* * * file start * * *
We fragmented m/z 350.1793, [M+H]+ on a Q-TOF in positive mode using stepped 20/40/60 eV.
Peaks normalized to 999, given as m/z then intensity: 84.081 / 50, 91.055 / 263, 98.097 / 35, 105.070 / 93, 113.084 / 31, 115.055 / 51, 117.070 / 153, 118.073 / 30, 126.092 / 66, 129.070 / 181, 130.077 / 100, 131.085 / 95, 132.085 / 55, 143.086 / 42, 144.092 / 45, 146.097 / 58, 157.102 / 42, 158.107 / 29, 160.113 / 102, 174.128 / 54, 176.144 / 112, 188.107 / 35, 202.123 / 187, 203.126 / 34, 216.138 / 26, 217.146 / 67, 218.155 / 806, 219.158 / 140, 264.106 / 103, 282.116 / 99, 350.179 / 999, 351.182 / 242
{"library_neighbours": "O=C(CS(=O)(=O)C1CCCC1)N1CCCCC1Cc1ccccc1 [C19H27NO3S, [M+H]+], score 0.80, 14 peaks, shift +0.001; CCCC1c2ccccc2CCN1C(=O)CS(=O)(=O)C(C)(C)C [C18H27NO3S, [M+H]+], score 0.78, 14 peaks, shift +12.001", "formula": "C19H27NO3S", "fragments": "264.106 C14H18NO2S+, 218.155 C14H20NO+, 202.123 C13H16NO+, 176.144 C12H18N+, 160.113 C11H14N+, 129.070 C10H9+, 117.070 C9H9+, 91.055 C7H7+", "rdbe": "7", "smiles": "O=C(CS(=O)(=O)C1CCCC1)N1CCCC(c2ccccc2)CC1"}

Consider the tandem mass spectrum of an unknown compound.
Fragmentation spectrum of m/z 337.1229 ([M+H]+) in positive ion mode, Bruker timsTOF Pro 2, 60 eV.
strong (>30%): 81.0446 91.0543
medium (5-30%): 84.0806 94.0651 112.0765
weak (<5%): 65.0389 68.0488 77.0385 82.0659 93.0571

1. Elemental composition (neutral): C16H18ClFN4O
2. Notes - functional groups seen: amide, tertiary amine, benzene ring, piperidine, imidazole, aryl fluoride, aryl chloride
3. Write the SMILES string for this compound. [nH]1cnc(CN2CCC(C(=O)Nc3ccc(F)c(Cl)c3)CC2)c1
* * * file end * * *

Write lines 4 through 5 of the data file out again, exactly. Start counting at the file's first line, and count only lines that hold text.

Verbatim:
Consider the tandem mass spectrum of an unknown compound.
Fragmentation spectrum of m/z 337.1229 ([M+H]+) in positive ion mode, Bruker timsTOF Pro 2, 60 eV.